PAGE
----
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Moody's echoes alert over NH budget gap
The bond-rating agency Moody's Investors Service on Friday issued a "credit negative'' for New Hampshire, following on the heels of unwelcome news that Standard & Poor's lowered the state's outlook from "stable'' to "negative."
Bill Dwyer, commissioner of the state Treasury, said Saturday that the move by Moody's shouldn't immediately affect the state's borrowing costs.
The general obligation bonds "are typically used to fund non-Turnpike capital projects and improvements approved by the Legislature in each biennial budget, running the gamut from renovations at Hampton Beach to construction of the new women's prison in Concord," Dwyer said
Both Wall Street bond rating agencies were responding largely to a recent Hillsborough County Superior Court-North decision that the state's Medicaid Enhancement Tax, which is levied on hospitals' patient care revenues, was unconstitutional. The state is appealing the decision.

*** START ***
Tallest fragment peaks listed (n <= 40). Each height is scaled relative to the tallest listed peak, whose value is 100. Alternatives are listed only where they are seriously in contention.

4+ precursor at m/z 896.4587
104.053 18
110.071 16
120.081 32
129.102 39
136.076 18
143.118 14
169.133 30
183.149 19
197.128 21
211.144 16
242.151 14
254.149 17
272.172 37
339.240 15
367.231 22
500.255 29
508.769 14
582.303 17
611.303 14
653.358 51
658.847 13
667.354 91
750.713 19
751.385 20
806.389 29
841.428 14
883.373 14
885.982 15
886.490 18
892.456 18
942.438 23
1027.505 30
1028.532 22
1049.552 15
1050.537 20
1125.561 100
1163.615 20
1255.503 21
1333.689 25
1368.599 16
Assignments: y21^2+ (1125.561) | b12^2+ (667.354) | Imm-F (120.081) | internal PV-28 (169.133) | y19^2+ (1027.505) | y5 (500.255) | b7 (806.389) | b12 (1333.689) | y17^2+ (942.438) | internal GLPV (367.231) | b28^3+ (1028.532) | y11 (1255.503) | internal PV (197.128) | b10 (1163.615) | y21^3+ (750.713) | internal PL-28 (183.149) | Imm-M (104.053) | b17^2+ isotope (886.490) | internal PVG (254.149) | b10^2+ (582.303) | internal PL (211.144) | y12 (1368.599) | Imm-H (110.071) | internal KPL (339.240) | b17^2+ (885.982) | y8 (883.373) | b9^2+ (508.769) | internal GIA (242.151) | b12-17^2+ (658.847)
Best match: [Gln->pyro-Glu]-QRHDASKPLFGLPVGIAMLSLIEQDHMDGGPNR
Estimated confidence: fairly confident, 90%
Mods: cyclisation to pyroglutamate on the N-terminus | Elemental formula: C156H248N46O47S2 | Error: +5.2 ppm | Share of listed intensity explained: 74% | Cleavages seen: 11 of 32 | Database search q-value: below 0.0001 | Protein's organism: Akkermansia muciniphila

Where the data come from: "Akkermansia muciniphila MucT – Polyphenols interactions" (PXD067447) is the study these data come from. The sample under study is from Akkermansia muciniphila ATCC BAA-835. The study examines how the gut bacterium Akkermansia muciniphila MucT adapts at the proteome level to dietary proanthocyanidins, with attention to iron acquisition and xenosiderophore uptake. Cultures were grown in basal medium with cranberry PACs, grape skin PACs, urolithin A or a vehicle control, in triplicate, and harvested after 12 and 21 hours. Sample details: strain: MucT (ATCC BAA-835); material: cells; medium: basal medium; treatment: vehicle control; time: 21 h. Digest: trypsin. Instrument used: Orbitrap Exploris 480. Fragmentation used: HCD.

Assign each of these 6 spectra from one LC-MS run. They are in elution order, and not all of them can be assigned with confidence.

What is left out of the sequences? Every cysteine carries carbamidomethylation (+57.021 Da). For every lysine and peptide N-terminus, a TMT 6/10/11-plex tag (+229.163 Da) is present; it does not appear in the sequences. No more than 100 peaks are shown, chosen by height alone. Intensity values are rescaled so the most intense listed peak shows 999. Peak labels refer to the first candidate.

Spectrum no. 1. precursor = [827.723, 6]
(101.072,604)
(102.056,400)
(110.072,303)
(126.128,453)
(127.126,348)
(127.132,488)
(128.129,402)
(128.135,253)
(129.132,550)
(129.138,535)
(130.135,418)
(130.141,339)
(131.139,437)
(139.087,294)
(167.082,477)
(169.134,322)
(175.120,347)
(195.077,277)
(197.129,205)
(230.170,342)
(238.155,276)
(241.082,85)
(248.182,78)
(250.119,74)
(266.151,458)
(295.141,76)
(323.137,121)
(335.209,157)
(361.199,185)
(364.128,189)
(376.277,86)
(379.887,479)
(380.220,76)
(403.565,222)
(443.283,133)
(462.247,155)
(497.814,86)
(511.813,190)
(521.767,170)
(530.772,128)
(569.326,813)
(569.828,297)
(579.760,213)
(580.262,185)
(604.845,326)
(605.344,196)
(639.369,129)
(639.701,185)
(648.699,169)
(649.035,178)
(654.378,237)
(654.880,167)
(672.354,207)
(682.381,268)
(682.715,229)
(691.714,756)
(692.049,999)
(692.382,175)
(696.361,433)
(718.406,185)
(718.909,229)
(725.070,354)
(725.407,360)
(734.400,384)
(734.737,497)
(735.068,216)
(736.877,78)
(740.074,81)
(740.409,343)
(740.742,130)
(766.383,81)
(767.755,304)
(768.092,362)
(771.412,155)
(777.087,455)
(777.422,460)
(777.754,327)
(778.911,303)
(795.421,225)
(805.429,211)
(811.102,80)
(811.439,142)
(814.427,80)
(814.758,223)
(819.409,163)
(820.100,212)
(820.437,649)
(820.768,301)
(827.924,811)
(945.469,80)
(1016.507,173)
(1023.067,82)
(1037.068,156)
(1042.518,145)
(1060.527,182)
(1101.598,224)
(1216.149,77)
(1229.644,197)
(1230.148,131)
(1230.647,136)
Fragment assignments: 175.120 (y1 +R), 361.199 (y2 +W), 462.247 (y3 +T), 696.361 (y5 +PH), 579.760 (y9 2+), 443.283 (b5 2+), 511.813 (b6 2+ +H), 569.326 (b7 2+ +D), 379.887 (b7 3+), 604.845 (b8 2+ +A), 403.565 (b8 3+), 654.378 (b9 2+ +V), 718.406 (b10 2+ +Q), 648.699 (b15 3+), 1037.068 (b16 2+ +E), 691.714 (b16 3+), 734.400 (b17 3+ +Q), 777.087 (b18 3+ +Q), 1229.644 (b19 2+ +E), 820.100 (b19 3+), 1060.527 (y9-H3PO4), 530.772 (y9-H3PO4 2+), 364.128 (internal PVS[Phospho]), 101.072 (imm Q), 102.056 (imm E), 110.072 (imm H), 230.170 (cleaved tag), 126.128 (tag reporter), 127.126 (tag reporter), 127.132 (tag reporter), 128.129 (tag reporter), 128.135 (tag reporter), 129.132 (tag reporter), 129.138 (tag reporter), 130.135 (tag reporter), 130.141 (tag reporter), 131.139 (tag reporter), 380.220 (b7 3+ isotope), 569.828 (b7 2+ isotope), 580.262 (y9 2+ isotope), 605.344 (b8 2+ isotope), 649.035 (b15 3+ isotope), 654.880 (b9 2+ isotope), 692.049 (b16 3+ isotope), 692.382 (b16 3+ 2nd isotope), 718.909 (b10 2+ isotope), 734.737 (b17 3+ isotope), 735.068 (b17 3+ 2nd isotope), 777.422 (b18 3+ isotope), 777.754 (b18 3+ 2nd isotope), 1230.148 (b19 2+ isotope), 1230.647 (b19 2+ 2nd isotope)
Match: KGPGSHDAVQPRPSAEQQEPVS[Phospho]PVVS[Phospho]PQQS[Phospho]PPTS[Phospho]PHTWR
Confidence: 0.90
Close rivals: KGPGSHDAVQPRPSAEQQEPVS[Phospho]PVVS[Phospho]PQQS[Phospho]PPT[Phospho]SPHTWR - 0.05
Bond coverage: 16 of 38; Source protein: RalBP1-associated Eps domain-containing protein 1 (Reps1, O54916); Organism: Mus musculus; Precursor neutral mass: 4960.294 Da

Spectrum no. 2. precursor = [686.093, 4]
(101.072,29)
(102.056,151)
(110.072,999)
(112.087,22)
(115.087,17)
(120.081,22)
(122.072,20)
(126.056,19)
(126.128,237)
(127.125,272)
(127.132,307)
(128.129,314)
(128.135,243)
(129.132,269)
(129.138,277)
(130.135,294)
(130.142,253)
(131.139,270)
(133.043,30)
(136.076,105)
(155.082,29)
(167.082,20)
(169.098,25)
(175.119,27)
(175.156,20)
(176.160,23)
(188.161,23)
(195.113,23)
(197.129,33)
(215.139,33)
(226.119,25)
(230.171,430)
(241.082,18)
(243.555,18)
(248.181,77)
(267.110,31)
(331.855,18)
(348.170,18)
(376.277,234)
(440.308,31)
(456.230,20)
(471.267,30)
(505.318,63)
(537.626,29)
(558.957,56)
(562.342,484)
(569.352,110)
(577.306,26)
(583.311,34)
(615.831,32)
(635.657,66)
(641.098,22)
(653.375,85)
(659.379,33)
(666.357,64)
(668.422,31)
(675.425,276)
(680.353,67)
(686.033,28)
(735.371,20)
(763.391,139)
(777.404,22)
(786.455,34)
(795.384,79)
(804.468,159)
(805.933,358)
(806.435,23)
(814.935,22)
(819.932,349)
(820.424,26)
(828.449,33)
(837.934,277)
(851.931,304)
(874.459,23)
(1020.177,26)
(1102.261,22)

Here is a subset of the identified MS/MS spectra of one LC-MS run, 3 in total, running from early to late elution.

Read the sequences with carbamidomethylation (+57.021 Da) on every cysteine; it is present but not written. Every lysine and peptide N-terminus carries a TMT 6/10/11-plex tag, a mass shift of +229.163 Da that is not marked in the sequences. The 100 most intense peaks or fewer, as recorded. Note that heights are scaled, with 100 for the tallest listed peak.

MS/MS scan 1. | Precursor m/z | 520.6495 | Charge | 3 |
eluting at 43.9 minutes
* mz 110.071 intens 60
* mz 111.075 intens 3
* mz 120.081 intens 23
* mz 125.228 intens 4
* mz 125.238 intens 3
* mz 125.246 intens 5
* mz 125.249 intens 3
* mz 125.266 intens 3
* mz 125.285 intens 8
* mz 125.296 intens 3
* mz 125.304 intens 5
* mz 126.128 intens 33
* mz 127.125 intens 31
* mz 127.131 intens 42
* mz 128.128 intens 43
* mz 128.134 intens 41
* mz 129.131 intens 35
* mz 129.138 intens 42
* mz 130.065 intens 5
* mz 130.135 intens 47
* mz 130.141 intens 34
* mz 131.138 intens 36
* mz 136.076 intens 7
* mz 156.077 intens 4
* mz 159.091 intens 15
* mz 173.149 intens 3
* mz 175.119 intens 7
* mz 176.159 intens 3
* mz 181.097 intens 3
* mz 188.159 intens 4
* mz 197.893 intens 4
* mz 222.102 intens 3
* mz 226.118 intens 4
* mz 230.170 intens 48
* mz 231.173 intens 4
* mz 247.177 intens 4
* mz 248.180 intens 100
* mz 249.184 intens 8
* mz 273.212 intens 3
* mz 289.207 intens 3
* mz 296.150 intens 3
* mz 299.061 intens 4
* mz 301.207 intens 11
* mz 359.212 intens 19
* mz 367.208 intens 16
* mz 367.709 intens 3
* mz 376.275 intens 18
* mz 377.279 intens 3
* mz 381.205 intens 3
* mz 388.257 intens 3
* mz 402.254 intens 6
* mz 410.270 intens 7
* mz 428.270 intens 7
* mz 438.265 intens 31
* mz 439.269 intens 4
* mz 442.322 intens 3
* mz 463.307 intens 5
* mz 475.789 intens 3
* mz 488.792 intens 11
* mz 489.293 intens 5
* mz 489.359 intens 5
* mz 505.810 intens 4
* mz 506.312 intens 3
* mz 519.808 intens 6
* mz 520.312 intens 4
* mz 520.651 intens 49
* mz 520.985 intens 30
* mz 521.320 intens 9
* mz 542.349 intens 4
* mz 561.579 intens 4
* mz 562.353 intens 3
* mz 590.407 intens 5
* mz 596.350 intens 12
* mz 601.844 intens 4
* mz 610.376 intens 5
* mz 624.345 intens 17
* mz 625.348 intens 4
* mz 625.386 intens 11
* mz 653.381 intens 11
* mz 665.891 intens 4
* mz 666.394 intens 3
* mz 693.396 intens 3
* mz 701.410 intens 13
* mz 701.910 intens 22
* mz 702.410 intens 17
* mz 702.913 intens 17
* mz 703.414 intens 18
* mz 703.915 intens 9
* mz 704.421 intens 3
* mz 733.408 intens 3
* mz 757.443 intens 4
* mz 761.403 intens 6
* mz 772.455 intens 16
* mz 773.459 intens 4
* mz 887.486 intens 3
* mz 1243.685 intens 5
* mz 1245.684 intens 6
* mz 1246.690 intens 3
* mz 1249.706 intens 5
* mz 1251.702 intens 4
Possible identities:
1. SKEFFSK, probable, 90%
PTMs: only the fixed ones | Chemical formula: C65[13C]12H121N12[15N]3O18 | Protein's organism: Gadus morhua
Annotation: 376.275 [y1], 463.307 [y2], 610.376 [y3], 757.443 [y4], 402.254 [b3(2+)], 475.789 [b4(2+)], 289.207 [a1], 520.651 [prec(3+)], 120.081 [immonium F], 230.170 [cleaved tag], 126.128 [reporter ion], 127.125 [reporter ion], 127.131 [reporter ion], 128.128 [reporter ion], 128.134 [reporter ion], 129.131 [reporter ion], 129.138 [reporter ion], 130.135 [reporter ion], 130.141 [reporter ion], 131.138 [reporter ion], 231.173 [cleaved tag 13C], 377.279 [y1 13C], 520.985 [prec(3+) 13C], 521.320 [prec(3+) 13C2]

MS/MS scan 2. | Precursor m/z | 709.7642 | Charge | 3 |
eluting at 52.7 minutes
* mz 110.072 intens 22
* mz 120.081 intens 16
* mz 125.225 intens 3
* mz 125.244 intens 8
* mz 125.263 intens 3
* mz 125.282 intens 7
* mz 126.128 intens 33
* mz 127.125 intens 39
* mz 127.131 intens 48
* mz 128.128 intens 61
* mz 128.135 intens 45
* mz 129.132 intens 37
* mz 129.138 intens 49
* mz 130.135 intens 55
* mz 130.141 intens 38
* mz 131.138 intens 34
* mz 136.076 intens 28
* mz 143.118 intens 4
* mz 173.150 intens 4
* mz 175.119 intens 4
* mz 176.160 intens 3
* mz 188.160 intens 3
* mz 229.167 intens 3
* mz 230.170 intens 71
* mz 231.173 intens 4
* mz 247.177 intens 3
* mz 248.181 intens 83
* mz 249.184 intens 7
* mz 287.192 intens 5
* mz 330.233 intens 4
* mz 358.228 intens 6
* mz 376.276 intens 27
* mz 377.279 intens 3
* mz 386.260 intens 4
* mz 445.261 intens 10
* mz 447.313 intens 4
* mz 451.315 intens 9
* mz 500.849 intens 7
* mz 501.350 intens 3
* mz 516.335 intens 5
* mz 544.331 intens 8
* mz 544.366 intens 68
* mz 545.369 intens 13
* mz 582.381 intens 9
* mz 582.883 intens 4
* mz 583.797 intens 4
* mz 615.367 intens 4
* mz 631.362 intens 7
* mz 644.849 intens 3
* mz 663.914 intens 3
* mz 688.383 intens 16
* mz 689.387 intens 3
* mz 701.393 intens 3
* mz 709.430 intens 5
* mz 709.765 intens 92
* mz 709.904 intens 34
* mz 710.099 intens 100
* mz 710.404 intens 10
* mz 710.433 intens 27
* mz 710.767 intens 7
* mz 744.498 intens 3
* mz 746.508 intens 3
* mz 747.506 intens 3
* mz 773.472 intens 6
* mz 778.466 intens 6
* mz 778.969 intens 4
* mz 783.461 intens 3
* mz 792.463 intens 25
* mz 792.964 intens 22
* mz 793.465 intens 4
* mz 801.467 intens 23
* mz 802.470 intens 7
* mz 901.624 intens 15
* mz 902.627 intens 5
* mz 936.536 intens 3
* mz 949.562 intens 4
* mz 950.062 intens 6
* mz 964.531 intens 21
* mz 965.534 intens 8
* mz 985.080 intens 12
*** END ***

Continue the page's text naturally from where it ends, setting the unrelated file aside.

Moody's maintains its rating of the state's general obligation bonds at Aa1, while S&P rates them at AA, each one level below the highest possible rating category, Dwyer said.
Senate President Chuck Morse, R-Salem, clearly wants a comprehensive solution.
"Moody's comments about the Medicaid Enhancement Tax reinforce the need for hospitals, providers, legislators and state officials to quickly work together to address the budget and health care challenges posed by the MET ruling, which was a direct result of short-sighted action taken in the FY 12/13 budget. The governor has been actively working with all relevant stakeholders to resolve these challenges as quickly as possible in a way that is fair to all parties, protects the state's budget and ensures the health and well-being of Granite Staters."
But the MET is not the only card in play. There are Medicaid expansion and state and federal programs to address uncompensated care; that is, the care hospitals provide for which they either don't get paid or get only partial payment through the Medicaid program.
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